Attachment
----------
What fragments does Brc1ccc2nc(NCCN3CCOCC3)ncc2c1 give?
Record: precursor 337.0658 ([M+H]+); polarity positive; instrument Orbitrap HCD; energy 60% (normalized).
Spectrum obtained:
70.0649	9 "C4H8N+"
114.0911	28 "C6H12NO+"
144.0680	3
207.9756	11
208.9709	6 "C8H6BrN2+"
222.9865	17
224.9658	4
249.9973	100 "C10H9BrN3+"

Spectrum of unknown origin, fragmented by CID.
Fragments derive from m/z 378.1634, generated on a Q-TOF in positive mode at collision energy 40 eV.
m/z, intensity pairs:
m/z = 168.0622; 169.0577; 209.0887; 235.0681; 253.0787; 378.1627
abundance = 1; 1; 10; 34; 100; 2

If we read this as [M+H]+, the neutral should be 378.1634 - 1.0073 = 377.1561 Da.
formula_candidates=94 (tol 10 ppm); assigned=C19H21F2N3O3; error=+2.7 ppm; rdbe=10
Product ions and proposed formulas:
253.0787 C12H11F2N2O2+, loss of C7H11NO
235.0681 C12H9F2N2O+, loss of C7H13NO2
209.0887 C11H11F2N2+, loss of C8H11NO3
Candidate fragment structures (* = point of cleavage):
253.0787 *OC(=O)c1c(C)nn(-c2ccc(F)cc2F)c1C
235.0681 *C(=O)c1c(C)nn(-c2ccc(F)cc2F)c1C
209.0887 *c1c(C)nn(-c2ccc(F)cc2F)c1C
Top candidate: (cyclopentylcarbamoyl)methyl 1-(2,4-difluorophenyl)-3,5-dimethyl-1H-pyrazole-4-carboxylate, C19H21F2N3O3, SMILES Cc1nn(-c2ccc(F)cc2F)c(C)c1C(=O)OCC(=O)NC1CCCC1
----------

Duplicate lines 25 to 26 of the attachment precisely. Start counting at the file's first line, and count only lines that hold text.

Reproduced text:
235.0681 *C(=O)c1c(C)nn(-c2ccc(F)cc2F)c1C
209.0887 *c1c(C)nn(-c2ccc(F)cc2F)c1C